Small businesses have become the backbone of Detroit’s community and are integral to keeping its economy stimulated. The organization that I am partnered with this summer, TechTown, is dedicated to aiding local small businesses and tech startups successfully establish and maintain themselves. They provide such assistance through services and training sessions that advise these growing businesses. Recently, TechTown has expressed its deepening commitment to equitable access across all of its programming. It is out of this initiative that Patrick and I’s project came to life.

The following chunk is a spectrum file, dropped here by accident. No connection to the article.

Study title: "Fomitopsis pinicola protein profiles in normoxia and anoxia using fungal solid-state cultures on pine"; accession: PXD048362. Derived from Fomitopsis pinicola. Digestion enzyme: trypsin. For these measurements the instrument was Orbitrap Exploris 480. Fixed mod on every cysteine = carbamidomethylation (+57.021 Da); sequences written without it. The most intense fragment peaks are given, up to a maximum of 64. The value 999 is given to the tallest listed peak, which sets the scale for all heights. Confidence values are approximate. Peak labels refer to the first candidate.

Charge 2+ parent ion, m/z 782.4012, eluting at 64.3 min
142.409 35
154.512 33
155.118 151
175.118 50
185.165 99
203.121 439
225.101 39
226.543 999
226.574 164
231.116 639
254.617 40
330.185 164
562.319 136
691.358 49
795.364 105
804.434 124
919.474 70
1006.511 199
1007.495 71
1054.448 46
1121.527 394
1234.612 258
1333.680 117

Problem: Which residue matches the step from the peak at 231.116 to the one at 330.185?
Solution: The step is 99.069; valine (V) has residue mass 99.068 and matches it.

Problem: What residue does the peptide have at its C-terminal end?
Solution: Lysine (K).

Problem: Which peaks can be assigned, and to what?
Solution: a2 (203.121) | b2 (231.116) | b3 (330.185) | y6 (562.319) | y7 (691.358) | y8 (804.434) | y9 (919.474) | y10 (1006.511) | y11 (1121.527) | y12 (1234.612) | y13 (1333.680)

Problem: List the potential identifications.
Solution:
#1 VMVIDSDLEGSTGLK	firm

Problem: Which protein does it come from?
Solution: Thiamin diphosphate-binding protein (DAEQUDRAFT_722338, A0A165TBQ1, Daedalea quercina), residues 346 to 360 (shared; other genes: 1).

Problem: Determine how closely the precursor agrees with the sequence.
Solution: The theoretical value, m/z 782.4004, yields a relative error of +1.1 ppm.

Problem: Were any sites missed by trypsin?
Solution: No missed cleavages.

During our time with TechTown, Patrick and I are conducting research and evaluating TechTown’s program design, materials, and delivery. More specifically, we are investigating how accessible TechTown’s services are to immigrant communities, particularly through language. After conducting our research and analyses, our recommendations to TechTown will serve to increase cultural competency across the organization and deepen its relationship to communities that are not exclusively English-speaking. Overcoming language barriers is crucial to values of inclusion and diversity because it enables communities to access more opportunities and resources that they otherwise would have missed out on due to their language and cultural backgrounds. It is also important to note that language is just one component of equity. In order to be fully culturally competent, one must be knowledgeable on the nuances of different cultures and seek to understand the various levels of privilege and circumstances that exist in different communities. While getting to such enlightenment might take some time, addressing language is certainly a great first step, and will ultimately open the door for increasing equitable access in Detroit.